It is, however, safe to assume that you will pay between $80 and $120 for each adult in attendance. Most luaus offer special pricing for children.
While the menus at each luau vary somewhat, all offer the same basic traditional foods including pua'a kalua (roasted pig) cooked all day in an underground imu which is opened as part of the evening's entertainment.
Other traditional foods include poke (raw seasoned seafood), lomilomi salmon (salmon with tomatoes and onions), chicken luau (chicken with spinach, onions and garlic), chicken long rice, sweet potato, haupia (coconut pudding), kulolo (taro pudding) and, of course, poi (made from the pounded root of the taro plant).
Common beverages include mai tai's, Blue Hawaii's and numerous non-alcoholic beverages. At most luaus mixed drinks are available for an extra fee.
For more information, check out our feature on Luau Foods and Recipes.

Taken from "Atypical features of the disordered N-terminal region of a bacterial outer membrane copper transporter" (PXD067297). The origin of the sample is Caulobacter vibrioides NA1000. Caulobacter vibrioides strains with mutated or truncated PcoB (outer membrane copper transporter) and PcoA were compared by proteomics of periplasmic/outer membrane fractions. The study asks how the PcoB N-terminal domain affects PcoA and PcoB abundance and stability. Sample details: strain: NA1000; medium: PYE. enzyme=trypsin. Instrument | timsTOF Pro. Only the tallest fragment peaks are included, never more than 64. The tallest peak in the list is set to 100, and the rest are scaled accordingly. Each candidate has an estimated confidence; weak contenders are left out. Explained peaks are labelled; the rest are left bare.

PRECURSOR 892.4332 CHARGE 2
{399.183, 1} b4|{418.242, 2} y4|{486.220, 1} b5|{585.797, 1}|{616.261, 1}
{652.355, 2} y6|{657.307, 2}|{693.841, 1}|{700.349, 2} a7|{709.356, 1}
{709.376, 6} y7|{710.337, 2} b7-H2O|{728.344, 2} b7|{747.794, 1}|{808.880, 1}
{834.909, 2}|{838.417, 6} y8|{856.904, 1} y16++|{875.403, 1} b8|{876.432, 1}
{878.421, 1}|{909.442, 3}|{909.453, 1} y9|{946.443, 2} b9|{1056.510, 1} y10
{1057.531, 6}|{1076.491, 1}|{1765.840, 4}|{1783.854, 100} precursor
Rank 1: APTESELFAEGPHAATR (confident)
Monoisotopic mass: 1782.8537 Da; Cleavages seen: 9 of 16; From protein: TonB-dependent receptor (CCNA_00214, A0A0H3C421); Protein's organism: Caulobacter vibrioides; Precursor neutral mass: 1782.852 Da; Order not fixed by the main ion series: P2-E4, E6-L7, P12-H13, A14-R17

Attire at most luaus is Hawaiian casual. Aloha shirts and slacks are appropriate for men. Casual dresses or aloha wear are suitable for women.
Tips are not generally included in your pre-paid price. A gratuity for your waiter or table host is very much appreciated.
It is likely that a photo of your group will be taken as you enter the luau grounds. At many luaus additional photos are taken throughout the evening. Copies of these photos are generally available for an additional fee as you exit the luau.
Many luaus fill up early. Some are on an open-seating basis, but others are on a first-come, first-served basis. Make your reservations well in advance to get the best seats.
Many luaus offer special seating arrangements for handicapped individuals with advance notice. Likewise, some luaus are able to accommodate those with special dietary requirements. Again, be sure to book well in advance, and be sure to ask about any special arrangements that you may require.
For more information, be sure to visit our guide to Luaus in Hawaii , which includes in-depth reviews and photos of many luaus as well as our collection of luau recipes that you can make at home.